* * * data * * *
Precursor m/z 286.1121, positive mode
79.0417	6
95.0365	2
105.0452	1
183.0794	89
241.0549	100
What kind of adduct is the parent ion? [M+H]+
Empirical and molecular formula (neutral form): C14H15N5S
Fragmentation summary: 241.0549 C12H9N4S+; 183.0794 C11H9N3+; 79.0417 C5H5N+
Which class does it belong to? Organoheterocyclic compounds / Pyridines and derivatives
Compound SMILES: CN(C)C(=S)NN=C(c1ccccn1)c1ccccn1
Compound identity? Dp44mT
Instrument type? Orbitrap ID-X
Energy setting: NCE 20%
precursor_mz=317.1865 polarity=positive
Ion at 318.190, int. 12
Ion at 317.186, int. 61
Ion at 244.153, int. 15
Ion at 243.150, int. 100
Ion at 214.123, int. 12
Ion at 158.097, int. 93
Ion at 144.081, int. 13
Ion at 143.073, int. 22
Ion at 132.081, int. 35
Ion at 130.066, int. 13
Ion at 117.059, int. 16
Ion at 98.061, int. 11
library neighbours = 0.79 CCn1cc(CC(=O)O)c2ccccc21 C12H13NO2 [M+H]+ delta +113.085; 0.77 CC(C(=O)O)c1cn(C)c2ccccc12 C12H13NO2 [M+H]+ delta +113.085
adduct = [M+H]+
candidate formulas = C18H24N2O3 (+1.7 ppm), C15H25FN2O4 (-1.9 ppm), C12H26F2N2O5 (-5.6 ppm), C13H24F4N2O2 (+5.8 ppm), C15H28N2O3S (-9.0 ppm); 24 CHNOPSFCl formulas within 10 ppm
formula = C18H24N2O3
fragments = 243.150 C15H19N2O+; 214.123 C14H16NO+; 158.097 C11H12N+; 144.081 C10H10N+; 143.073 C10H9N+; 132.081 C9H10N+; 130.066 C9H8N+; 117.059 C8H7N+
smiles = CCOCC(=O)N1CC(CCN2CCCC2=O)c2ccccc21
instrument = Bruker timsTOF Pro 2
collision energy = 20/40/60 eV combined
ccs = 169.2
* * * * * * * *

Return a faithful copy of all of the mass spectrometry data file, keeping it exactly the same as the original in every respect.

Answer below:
Precursor m/z 286.1121, positive mode
79.0417	6
95.0365	2
105.0452	1
183.0794	89
241.0549	100
What kind of adduct is the parent ion? [M+H]+
Empirical and molecular formula (neutral form): C14H15N5S
Fragmentation summary: 241.0549 C12H9N4S+; 183.0794 C11H9N3+; 79.0417 C5H5N+
Which class does it belong to? Organoheterocyclic compounds / Pyridines and derivatives
Compound SMILES: CN(C)C(=S)NN=C(c1ccccn1)c1ccccn1
Compound identity? Dp44mT
Instrument type? Orbitrap ID-X
Energy setting: NCE 20%
precursor_mz=317.1865 polarity=positive
Ion at 318.190, int. 12
Ion at 317.186, int. 61
Ion at 244.153, int. 15
Ion at 243.150, int. 100
Ion at 214.123, int. 12
Ion at 158.097, int. 93
Ion at 144.081, int. 13
Ion at 143.073, int. 22
Ion at 132.081, int. 35
Ion at 130.066, int. 13
Ion at 117.059, int. 16
Ion at 98.061, int. 11
library neighbours = 0.79 CCn1cc(CC(=O)O)c2ccccc21 C12H13NO2 [M+H]+ delta +113.085; 0.77 CC(C(=O)O)c1cn(C)c2ccccc12 C12H13NO2 [M+H]+ delta +113.085
adduct = [M+H]+
candidate formulas = C18H24N2O3 (+1.7 ppm), C15H25FN2O4 (-1.9 ppm), C12H26F2N2O5 (-5.6 ppm), C13H24F4N2O2 (+5.8 ppm), C15H28N2O3S (-9.0 ppm); 24 CHNOPSFCl formulas within 10 ppm
formula = C18H24N2O3
fragments = 243.150 C15H19N2O+; 214.123 C14H16NO+; 158.097 C11H12N+; 144.081 C10H10N+; 143.073 C10H9N+; 132.081 C9H10N+; 130.066 C9H8N+; 117.059 C8H7N+
smiles = CCOCC(=O)N1CC(CCN2CCCC2=O)c2ccccc21
instrument = Bruker timsTOF Pro 2
collision energy = 20/40/60 eV combined
ccs = 169.2